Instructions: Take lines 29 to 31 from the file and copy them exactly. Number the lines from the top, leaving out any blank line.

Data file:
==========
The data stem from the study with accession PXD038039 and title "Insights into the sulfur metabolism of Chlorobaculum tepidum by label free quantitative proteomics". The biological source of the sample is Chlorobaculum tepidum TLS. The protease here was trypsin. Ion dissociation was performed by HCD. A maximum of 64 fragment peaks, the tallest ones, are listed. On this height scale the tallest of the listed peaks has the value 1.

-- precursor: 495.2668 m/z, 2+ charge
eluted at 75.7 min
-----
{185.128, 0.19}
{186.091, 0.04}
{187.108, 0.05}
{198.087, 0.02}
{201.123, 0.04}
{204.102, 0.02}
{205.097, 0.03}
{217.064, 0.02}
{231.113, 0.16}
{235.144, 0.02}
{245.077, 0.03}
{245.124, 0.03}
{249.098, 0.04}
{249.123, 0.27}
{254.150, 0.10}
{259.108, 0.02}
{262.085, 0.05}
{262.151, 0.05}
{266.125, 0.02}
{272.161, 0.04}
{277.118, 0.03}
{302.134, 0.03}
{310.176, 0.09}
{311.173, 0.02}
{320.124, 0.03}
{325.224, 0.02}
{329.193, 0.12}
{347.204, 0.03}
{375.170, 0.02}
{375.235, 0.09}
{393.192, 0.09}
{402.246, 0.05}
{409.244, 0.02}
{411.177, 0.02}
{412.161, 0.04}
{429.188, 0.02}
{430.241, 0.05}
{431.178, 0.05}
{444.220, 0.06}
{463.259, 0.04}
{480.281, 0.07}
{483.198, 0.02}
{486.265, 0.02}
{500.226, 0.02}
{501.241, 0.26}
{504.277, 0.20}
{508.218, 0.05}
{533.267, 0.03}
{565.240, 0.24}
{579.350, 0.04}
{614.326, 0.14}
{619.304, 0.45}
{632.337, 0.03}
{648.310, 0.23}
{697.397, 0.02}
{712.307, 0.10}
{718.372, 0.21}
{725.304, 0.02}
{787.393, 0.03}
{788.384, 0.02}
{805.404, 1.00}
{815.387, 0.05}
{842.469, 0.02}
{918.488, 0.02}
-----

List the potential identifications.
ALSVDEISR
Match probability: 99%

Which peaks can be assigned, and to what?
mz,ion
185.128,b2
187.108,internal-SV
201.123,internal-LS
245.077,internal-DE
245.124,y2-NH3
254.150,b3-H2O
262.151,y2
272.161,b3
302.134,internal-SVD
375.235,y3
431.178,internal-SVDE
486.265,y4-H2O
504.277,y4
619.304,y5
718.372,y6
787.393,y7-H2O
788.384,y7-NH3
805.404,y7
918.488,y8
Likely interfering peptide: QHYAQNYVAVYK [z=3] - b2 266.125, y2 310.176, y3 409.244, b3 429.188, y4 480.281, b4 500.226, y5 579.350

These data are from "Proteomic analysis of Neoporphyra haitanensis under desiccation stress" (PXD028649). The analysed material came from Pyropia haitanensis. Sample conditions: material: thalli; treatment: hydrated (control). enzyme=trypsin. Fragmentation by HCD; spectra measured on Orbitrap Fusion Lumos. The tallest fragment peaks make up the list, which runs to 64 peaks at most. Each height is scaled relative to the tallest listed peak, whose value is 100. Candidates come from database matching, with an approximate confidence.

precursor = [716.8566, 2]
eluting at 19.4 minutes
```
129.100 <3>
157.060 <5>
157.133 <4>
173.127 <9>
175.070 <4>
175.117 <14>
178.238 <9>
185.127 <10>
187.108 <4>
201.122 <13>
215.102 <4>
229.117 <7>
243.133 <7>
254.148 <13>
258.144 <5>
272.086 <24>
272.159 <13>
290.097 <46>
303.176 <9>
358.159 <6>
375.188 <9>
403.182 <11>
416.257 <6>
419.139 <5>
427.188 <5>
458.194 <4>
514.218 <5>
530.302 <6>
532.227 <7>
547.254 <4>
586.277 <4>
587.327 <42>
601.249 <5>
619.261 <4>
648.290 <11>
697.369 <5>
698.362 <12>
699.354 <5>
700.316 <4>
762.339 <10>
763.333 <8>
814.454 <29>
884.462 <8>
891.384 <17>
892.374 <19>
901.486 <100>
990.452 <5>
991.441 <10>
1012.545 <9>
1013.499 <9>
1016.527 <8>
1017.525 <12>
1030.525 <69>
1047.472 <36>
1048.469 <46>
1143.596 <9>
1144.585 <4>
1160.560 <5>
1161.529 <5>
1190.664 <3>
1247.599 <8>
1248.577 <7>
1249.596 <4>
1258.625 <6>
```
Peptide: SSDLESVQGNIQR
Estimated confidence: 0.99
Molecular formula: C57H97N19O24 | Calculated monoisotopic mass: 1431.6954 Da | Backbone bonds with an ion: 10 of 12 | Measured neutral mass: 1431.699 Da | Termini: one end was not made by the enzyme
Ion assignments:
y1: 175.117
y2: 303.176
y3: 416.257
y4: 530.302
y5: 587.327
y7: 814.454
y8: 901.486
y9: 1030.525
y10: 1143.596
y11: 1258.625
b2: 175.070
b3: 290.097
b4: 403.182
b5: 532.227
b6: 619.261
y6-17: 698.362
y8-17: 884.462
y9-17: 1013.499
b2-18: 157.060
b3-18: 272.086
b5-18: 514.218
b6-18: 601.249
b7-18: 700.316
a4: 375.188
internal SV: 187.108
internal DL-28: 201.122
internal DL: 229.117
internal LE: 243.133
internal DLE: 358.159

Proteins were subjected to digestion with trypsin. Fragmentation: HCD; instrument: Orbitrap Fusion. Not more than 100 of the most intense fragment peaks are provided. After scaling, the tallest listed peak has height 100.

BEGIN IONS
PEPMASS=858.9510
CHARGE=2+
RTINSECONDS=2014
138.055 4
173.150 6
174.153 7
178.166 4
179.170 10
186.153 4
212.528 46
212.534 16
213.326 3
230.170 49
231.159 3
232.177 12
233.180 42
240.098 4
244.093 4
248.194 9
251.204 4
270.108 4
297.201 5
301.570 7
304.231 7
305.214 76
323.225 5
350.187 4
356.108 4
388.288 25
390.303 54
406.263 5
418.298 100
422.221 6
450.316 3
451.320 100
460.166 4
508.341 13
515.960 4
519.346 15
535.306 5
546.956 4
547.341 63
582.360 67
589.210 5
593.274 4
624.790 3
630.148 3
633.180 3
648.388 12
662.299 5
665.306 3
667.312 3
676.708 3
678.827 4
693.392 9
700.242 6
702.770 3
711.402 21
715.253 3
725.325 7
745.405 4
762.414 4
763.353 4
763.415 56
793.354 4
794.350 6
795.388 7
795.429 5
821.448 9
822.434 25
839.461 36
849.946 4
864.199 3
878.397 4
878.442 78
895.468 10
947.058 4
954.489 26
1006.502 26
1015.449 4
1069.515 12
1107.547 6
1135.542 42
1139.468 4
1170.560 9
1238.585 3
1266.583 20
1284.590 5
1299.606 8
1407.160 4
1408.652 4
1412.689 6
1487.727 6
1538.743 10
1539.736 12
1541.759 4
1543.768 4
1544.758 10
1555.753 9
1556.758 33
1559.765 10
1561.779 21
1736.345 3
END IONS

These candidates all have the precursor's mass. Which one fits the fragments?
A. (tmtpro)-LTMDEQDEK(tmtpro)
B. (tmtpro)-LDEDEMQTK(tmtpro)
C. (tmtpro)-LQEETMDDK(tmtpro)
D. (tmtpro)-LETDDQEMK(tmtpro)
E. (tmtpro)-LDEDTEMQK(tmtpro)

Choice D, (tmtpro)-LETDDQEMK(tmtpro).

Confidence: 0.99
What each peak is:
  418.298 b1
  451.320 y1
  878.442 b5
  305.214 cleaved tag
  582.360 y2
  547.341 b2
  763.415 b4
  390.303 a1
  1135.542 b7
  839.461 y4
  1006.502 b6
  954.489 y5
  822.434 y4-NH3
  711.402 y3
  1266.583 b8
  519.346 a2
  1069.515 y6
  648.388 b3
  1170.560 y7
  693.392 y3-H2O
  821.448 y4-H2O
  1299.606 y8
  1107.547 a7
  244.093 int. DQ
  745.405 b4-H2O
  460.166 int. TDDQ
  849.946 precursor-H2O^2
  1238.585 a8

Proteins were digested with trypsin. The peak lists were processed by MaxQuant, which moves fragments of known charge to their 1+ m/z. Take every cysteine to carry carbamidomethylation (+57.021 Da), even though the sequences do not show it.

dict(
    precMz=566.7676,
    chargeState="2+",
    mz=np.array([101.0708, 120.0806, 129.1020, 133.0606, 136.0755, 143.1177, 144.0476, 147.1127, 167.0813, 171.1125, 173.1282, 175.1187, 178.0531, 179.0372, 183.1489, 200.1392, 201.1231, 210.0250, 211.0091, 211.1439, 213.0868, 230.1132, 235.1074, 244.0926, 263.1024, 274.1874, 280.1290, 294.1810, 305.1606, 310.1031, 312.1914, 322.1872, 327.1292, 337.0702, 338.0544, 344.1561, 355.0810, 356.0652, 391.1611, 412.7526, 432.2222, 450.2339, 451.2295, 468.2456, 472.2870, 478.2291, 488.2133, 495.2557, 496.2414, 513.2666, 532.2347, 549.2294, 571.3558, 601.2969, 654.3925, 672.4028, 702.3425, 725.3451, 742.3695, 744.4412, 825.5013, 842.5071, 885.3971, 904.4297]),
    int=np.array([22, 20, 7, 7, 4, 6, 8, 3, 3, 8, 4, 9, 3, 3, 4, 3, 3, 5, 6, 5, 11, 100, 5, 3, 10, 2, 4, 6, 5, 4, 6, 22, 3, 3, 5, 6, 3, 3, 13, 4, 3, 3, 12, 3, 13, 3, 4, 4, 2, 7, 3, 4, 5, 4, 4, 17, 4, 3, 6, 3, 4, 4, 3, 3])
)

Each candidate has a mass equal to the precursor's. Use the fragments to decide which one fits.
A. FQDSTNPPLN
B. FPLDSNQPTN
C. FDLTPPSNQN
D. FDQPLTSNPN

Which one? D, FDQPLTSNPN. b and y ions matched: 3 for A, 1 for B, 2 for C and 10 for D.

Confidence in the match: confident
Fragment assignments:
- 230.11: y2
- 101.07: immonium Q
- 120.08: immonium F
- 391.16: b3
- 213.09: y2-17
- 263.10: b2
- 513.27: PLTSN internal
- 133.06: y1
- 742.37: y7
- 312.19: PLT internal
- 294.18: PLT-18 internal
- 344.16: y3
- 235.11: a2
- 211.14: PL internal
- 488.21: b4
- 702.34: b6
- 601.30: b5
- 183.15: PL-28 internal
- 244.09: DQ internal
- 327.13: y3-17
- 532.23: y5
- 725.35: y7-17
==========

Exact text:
{320.124, 0.03}
{325.224, 0.02}
{329.193, 0.12}